Directed by Davis McCallum

The Acting Company presented, in our 2007/08 season, The Tempest, a play of enduring enchantment, is one of the richest treasures found in drama. 

Shakespeare's magical last play, his poignant farewell to the stage, has love, tragedy and comedy combined in equal measure. The usurped wizard, Prospero, draws his enemies to his enchanted island to exact revenge yet, ultimately, finds peace and the ability to forgive.  Hailed as a stunning climax to the career of England’s favorite dramatist, The Tempest is a play praising the glories of reconciliation and forgiveness. Some believe that Prospero’s final speeches signify Shakespeare’s personal adieu from the stage.

The Tempest has something for everyone: comedy, revenge, attempted murder and a love story – all controlled by a philosopher/magician. And it plays out, like today’s reality shows so popular with students (like Lost or Survivor) against the backdrop of groups of island castaways. However, supporting the story is some of Shakespeare’s most beautiful, transcendent, and emotional language. If we can hook the young with the story, we can show them how the language is the necessary vessel to transport them there.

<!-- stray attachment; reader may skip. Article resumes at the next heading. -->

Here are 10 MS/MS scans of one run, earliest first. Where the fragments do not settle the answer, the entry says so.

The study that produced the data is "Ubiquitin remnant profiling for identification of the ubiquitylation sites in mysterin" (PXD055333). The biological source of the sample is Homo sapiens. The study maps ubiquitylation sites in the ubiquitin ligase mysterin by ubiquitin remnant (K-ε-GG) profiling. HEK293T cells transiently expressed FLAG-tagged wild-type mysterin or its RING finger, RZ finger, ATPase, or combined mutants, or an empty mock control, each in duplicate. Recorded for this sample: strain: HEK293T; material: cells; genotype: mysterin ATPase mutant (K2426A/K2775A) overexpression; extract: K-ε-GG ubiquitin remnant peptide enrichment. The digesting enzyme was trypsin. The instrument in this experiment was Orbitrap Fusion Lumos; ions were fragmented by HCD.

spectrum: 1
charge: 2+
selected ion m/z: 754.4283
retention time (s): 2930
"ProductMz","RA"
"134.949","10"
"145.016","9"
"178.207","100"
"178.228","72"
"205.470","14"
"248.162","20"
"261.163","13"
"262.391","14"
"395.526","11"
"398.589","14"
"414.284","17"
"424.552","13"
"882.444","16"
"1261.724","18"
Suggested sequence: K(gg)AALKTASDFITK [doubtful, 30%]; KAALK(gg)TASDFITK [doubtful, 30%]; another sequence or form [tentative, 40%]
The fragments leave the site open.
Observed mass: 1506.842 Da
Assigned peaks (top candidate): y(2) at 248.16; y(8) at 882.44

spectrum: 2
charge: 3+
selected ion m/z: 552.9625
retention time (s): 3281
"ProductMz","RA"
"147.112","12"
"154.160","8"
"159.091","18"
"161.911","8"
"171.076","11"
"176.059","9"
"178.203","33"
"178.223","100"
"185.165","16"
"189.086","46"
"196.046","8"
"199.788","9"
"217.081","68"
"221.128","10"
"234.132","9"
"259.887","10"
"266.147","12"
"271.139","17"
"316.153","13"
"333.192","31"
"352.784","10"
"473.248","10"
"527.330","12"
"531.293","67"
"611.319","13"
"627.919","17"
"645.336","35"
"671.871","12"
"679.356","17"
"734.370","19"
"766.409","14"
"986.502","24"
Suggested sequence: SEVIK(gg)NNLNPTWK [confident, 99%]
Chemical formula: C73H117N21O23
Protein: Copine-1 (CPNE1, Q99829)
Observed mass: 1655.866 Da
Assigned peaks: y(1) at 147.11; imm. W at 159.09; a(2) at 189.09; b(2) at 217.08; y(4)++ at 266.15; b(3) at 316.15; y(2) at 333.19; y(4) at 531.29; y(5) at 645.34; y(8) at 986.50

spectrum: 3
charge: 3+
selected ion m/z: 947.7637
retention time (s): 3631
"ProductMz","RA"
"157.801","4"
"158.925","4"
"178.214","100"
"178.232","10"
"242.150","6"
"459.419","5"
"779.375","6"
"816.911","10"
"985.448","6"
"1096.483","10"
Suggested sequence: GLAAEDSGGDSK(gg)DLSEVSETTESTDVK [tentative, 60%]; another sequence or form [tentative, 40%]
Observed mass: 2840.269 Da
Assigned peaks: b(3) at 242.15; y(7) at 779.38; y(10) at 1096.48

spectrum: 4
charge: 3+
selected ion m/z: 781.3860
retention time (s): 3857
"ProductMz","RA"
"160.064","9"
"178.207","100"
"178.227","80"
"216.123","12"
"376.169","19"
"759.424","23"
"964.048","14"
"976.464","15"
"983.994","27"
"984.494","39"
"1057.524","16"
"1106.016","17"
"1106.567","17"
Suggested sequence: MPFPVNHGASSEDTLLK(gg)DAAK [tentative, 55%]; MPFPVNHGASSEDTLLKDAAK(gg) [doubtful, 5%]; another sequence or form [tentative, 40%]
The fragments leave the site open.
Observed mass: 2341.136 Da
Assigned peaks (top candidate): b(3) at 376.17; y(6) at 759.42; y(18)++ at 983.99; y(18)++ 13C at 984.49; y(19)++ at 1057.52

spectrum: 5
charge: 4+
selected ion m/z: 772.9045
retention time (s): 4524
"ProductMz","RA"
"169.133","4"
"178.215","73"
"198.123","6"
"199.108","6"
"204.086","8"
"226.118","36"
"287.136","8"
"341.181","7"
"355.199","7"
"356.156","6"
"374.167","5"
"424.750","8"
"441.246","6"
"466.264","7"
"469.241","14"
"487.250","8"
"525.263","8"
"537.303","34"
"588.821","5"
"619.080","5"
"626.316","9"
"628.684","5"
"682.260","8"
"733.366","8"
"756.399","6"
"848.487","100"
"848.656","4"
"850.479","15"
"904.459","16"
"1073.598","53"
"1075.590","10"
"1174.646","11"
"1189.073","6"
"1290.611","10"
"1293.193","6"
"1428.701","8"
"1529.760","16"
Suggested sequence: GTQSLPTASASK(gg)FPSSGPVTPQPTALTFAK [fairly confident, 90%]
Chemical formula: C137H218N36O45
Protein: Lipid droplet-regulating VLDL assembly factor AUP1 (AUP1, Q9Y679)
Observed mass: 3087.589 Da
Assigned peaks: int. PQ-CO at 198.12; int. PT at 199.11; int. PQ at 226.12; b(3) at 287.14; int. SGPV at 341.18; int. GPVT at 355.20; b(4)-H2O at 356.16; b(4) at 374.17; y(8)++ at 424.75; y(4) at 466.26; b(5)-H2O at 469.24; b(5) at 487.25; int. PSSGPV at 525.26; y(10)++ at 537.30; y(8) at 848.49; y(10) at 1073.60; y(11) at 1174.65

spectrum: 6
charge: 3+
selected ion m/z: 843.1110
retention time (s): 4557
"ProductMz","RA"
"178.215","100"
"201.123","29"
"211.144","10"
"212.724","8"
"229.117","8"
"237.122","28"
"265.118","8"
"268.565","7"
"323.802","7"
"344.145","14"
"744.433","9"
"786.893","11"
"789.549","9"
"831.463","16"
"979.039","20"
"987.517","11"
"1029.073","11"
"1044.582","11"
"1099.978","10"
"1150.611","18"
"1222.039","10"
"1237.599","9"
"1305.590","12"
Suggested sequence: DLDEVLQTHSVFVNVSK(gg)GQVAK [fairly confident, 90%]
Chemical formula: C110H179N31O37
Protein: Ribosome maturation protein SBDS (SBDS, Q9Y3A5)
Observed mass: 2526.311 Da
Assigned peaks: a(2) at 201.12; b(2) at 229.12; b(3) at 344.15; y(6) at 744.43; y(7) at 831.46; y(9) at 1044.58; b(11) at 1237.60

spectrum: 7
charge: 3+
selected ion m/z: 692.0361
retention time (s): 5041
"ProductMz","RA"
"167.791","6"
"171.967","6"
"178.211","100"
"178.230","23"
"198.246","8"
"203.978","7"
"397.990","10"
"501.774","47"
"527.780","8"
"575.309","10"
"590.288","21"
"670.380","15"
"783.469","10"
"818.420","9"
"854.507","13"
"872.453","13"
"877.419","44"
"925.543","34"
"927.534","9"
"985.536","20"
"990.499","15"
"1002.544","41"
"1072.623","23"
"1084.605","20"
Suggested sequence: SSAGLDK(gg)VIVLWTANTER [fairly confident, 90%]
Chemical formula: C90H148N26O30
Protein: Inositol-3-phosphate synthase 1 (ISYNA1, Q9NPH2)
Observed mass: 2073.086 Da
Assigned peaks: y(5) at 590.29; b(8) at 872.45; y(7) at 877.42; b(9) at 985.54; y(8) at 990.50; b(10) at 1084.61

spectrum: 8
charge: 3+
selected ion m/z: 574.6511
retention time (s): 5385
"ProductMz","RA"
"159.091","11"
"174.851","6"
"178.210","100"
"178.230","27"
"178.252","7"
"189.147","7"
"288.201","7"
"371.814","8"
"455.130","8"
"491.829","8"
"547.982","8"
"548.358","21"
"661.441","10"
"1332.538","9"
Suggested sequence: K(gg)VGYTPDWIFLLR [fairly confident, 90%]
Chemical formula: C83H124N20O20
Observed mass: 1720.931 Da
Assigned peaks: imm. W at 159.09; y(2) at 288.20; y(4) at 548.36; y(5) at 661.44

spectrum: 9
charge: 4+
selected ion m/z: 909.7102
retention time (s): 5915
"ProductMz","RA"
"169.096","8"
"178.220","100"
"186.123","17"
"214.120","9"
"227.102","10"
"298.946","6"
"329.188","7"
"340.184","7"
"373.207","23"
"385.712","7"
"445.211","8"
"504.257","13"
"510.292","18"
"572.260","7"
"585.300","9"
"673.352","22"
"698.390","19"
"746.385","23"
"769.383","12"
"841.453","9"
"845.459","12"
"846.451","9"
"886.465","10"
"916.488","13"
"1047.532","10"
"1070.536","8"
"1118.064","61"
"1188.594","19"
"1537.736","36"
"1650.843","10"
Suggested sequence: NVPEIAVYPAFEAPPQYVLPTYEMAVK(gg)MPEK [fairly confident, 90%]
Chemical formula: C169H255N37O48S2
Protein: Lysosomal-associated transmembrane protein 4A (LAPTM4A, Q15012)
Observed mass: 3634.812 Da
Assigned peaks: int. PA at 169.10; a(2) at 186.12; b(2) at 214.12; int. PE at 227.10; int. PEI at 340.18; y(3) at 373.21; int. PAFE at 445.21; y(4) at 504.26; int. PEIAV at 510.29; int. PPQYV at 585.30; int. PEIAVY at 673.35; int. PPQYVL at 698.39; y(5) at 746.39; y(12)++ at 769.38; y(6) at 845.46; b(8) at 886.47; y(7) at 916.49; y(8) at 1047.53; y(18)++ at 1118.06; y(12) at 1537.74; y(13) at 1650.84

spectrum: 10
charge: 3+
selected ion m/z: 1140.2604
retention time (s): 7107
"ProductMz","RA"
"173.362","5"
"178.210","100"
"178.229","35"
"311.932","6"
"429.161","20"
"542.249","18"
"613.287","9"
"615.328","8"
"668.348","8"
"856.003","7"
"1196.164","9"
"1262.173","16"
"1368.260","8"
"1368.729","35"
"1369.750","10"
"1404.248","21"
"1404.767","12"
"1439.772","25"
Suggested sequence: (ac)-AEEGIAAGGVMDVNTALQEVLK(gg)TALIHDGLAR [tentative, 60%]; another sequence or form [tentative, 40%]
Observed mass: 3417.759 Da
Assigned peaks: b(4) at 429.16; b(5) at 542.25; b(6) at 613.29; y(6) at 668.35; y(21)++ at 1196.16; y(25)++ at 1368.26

Selected for its theme of reconciliation, The Tempest is an excellent introduction to Shakespeare for young and new theatergoers and a reminder of Shakespeare’s most beautiful use of language for those more seasoned. This theme of reconciliation needs to be heard by every generation. As we are able to overcome the boundaries of reality, like Prospero, through learning and magic (in our era, the explosion of technology is an apt analogy), we may forget the relationships that are supposed to be central to our lives. The Tempest reminds us that it is never too late to re-form broken relationships through forgiveness. 

Appearing in photos: Christopher Oden, Kelley Curran, Victoire Charles, Michael Stewart Allen, David Foubert, Tomothy Sekk, Rob Martinez, Seth Duerr. Photos by James Culp.